Transformative Praxis

A yantra for personal and social revolution

By Madhumita O’Brien

In order to manifest neohumanism, a revolution in thinking is necessary both on the individual and collective level. This article is going to explore Paulo Freire’s idea of “Transformative Praxis” and how it can be applied individually and collectively to bring about an awakening of conscience.

I think of a transformative praxis as a type of yantra working for individual or collective change. A yantra is a machine. A machine does some work, changing the inputs into the outputs / outcomes, changing one type of energy to another. For example, a car could be seen as a yantra. The energy input is petrol / gasoline (unless you’re lucky enough to have an electric car) and the output is motion – the car taking you where you want to go. Before exploring what the inputs and outputs for the yantra of a transformative praxis might be, what on earth is a transformative praxis and what elements are necessary for it to work? The word transformative implies change, and the word praxis is the process by which a theory is embodied. So the name already suggests 2 of the key elements necessary for this machine to work – theory and action. It is of little use learning anything in life if it is just to remain as knowledge, as a theory. To make use of it, it needs to be embodied, put into action. The third necessary element necessary for this machine is reflection. Reflection can be applied at both stages – reflecting on the theory before acting on it, and reflecting after putting it into practice. Initial reflection on a theory might be like asking yourself “Is this theory logical or illogical? What are the pros and cons? Is it relevant in my life / this situation? If it is applied, will it bring welfare to all? How am I / are we going to implement this theory in this situation?” Reflection after action might sound more like “Did it work? Did it achieve what it was intended to? How could it improve?” The theory can then be re-created and put it into action again and then evaluated/ reflected on again put into action etc.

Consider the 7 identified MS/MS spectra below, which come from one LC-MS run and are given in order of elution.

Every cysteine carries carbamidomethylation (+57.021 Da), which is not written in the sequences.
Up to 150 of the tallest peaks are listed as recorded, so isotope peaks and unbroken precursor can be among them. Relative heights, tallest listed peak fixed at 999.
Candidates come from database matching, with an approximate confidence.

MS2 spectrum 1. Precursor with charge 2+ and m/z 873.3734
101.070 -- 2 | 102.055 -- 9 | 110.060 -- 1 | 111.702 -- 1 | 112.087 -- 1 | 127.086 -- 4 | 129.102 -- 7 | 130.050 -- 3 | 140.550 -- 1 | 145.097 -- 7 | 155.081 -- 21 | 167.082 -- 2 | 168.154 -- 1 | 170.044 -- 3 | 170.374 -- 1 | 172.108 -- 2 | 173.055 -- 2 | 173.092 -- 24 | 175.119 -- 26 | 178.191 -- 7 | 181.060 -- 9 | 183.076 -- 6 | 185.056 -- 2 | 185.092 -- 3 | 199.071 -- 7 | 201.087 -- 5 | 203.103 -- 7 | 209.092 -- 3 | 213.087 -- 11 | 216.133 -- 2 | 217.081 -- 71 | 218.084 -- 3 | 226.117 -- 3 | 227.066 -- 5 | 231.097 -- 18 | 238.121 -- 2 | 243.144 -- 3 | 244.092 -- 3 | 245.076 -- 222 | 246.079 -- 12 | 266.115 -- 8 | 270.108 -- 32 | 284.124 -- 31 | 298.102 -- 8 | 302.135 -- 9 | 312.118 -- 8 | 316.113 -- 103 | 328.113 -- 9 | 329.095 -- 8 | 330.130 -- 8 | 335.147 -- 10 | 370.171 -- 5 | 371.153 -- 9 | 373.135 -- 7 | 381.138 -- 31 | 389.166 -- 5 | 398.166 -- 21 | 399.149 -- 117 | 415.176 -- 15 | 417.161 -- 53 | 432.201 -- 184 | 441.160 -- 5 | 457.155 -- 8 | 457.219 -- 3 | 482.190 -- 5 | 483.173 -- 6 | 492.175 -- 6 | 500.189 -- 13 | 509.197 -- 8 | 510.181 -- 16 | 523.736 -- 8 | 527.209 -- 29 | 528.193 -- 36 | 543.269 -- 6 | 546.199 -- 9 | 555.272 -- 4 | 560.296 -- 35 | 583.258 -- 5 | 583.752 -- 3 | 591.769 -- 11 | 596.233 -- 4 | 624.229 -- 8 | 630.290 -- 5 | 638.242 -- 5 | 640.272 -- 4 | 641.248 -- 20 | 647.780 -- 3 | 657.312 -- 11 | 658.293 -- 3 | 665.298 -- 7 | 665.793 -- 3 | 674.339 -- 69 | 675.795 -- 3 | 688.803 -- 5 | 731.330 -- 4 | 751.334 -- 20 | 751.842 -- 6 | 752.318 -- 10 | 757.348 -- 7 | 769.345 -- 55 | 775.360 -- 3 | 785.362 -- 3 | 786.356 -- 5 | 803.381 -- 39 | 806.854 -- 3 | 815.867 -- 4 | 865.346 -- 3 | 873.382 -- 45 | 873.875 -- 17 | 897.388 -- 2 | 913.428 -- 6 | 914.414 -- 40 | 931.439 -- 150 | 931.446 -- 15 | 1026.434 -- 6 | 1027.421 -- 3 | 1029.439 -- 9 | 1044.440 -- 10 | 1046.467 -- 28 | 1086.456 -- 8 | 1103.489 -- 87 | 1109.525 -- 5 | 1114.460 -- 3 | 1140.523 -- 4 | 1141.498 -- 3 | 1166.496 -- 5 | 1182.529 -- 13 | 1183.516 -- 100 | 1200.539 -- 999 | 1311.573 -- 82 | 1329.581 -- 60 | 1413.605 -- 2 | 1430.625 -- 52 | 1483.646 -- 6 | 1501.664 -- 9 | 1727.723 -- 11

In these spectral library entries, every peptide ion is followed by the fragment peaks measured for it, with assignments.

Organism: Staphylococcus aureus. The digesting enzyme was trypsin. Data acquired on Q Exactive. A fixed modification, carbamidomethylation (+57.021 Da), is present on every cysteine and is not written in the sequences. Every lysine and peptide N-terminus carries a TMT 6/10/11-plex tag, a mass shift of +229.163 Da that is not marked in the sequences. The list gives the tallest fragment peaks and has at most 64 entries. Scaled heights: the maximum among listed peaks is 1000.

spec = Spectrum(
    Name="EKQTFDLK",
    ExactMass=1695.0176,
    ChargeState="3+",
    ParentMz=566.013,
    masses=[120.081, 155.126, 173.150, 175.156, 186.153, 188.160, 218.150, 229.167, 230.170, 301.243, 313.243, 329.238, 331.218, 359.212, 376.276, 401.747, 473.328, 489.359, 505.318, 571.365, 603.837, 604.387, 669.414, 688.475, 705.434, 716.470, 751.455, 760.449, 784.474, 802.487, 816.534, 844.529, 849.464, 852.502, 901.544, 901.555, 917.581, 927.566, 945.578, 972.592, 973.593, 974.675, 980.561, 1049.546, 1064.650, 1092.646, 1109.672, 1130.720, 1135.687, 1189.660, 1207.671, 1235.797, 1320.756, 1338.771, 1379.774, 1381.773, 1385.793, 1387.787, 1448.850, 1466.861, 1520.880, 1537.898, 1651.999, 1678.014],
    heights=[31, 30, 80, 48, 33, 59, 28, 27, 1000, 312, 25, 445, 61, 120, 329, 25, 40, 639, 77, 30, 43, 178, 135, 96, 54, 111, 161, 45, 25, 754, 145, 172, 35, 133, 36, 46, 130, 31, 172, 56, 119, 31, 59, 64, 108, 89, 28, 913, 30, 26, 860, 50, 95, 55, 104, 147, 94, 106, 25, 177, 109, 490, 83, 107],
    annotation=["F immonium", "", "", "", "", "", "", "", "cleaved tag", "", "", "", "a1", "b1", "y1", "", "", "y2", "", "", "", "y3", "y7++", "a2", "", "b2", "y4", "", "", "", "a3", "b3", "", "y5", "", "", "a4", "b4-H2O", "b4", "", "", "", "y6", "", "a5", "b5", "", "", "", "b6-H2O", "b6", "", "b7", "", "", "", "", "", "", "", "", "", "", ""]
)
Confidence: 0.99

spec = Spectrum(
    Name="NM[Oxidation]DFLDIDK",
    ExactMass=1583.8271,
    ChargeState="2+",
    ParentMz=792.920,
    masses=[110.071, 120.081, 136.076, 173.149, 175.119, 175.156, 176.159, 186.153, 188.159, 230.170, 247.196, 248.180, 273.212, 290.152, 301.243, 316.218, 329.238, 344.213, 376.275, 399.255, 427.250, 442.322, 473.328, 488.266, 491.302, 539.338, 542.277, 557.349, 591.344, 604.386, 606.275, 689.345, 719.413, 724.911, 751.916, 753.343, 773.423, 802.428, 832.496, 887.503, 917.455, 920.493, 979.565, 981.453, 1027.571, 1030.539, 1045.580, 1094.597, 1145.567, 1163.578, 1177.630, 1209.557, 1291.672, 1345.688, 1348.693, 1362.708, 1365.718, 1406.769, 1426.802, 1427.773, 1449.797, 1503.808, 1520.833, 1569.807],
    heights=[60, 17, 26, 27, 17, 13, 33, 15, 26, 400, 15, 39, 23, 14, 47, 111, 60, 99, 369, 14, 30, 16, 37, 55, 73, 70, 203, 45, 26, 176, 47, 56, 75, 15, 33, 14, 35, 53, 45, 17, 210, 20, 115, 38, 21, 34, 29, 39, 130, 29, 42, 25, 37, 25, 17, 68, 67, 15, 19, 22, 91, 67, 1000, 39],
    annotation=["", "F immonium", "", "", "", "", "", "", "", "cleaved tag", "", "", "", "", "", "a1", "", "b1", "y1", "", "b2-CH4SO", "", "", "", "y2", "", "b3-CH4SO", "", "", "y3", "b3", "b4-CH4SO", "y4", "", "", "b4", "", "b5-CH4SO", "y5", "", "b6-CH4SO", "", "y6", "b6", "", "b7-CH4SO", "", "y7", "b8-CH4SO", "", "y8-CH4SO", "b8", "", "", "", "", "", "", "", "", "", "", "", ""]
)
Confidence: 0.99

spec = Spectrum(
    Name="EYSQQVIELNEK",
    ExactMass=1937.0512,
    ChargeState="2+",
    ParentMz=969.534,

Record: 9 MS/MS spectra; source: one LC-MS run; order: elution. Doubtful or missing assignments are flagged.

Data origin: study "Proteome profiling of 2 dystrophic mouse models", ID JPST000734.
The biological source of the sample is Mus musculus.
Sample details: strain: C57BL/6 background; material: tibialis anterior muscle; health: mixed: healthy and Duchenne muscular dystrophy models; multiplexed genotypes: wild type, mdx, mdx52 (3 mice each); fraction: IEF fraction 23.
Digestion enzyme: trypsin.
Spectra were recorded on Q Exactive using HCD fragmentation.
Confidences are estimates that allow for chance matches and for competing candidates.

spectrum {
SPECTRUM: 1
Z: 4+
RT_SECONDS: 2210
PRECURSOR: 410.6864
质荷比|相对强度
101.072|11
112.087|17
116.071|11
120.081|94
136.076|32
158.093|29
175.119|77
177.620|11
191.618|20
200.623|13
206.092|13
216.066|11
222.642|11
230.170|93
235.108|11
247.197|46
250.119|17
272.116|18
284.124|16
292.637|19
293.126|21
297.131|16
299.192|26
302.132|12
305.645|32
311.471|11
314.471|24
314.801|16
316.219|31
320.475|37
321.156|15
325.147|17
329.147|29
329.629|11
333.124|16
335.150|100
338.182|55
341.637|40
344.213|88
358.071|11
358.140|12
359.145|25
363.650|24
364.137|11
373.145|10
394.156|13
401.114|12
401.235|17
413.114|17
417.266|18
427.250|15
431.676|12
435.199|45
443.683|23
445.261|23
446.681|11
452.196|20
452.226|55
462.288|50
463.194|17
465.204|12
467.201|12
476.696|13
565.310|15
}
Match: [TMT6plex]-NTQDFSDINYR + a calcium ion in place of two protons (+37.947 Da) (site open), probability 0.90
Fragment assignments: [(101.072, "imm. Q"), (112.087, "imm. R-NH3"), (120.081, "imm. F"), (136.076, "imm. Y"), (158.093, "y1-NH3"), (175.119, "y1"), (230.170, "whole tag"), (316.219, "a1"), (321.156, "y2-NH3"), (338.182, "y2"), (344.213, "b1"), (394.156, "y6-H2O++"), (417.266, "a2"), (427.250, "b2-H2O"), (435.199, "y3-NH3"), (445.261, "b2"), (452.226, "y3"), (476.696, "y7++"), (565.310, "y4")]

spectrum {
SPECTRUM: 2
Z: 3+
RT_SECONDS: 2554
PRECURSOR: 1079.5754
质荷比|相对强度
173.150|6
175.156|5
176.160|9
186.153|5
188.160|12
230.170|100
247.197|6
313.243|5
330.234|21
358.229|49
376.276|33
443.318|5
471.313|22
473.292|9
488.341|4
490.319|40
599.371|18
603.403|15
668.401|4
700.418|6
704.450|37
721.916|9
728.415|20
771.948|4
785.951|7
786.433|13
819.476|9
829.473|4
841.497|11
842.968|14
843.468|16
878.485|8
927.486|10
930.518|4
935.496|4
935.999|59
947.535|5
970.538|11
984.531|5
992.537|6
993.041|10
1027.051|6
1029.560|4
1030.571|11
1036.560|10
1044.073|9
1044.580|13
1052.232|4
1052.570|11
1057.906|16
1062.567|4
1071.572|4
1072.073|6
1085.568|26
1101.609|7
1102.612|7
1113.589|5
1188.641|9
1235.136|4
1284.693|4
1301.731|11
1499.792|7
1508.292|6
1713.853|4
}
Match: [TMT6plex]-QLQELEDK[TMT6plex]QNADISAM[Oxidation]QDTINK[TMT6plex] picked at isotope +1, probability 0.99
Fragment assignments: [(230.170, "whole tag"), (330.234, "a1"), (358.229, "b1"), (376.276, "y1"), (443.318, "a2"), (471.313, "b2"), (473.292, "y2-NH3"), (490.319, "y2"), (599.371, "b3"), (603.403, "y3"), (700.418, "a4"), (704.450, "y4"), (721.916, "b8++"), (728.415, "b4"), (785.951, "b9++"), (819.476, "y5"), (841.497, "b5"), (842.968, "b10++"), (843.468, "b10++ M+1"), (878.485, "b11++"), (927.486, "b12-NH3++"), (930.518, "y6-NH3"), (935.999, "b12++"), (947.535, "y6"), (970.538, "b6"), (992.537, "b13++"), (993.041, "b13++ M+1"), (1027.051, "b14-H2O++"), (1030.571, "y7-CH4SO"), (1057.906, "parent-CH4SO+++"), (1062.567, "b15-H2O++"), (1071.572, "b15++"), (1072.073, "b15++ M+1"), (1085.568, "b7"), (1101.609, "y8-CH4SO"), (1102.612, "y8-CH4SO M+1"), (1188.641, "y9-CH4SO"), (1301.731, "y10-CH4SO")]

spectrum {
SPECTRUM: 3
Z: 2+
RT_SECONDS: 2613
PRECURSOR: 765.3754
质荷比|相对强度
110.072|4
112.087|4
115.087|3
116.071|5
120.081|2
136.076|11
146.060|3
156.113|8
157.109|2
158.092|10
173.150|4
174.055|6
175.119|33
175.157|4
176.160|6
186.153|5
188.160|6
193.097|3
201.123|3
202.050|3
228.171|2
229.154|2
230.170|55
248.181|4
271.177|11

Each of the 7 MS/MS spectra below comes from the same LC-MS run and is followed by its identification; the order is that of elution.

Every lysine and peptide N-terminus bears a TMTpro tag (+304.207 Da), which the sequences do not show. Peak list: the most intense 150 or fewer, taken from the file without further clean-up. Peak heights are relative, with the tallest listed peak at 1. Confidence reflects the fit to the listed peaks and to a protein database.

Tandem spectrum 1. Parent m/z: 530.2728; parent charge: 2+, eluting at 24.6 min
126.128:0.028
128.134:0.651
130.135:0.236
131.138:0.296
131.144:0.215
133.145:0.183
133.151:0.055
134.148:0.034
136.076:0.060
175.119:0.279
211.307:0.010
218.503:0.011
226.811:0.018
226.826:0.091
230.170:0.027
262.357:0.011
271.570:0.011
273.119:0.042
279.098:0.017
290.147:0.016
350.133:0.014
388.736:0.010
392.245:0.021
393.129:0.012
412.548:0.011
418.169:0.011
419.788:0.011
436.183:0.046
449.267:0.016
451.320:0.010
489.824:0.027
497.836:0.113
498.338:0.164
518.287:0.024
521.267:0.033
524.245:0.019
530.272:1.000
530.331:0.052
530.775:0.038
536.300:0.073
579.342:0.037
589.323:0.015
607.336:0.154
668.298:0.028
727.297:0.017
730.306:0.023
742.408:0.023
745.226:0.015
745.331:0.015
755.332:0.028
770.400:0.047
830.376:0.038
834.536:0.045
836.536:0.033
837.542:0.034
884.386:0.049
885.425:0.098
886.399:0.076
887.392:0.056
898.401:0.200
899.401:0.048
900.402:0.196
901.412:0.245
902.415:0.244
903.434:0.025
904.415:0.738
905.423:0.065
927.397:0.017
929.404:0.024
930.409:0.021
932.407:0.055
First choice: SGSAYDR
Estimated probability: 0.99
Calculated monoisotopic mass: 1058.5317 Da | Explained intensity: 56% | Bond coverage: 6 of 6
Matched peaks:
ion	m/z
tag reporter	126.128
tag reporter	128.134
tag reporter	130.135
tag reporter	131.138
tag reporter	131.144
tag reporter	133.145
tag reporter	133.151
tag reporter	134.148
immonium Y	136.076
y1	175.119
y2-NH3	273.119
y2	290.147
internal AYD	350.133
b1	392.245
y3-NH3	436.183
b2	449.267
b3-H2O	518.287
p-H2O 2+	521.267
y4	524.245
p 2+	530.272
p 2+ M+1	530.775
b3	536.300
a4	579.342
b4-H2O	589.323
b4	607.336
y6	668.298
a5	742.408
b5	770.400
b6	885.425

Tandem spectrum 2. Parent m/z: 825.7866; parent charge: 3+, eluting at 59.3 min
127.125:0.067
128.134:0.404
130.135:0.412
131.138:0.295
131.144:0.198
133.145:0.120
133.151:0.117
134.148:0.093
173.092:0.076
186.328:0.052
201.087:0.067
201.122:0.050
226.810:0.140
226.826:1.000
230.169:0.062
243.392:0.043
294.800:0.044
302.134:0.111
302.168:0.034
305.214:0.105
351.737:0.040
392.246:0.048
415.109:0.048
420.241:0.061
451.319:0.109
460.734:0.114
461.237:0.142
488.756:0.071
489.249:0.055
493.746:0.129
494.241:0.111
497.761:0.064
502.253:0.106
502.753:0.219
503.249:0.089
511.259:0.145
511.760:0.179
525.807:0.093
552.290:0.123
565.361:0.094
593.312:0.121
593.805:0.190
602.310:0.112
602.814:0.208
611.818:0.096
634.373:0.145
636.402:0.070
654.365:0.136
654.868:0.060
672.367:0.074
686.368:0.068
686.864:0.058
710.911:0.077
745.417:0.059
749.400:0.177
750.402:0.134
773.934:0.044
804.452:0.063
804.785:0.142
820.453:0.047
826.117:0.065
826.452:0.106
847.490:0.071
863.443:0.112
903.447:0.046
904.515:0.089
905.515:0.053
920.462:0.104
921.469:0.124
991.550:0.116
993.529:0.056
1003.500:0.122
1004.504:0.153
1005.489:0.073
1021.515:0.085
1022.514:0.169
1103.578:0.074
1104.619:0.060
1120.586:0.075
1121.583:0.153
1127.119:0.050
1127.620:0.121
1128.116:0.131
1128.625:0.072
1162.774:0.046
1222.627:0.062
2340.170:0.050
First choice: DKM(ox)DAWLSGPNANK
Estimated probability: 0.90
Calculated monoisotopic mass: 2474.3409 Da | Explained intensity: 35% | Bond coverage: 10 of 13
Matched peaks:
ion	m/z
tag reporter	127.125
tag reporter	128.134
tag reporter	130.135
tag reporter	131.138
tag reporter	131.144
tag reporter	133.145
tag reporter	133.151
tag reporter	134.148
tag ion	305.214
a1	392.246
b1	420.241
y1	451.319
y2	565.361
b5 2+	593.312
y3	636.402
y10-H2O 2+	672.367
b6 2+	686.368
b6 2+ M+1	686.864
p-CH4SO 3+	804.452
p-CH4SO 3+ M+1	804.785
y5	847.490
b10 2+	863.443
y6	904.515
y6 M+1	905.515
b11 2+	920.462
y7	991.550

On the individual level, this yantra starts with study. According to Shrii P. R. Sarkar, study is the first step towards the establishment of neohumanism. Study is not reserved for the literate population, but includes reading books, having conversations, listening to others, observing nature, watching videos etc. Study all sorts of subjects including worldly and spiritual subjects / theories through whatever media available. The important part is to not just learn and then forget, but reflect on what has been learnt – evaluate whether what has been studied is rational and also consider what effect it will have. Put it into practice in the way that will have most benefit and then reflect on the outcome. This process will, according to Shrii Sarkar, lead to the development individually of a rationalistic outlook or awakened conscience which he gives as the second step necessary in establishing neo-humanism.

In terms of a yantra on the individual level, the inputs might be the effort and energy given to study, reflection and action, and the output might be the awakening of conscience.

The transformative praxis yantra can also work on the collective level to bring about social change. By combining our energy and working together we can achieve a collective goal. According to Paulo Freire’s change logic model, engagement in a transformative praxis will usually be precipitated first by an awareness that something isn’t working well in society (what he calls conscientisation), and then a resistance will develop to that antisocial element, which is a stage where determination and strength are gathered to do something about it (which would be to engage in a transformative praxis or project).

This is usually illustrated in a linear model:

Conscientisation > Resistance > Transformative Praxis

An example of this process from here in Aotearoa (the indigenous name for New Zealand) is in the Kōhanga Reo movement. Through the process of colonisation including the educational systems of past (devastatingly children used to be beaten if they spoke Māori at school) Te Reo Māori (the Māori language) had declined to a state where less than 5% of school age Māori children could speak their own mother-tongue.1 Te Reo Māori was in the real threat of being lost forever. A group of Māori who realised that something needed to be done urgently (in this model they were conscientised and had developed resistance) worked to establish the first Kōhanga Reo in the early 1980s. Kōhanga Reo are pre-schools/ kindergartens that are run by Māori, with Te Reo Māori as the medium and are immersed in Māori cultural values. Kōhanga means nest, so they are little language nests all around the country. In this model the Kōhanga Reo was the Transformative Praxis. The Kōhanga Reo movement was hugely successful. By 1991 there were 630 Kōhanga Reo operating, with a total enrolment of 10,451 children. As you can imagine, the benefits went far beyond just reviving the language.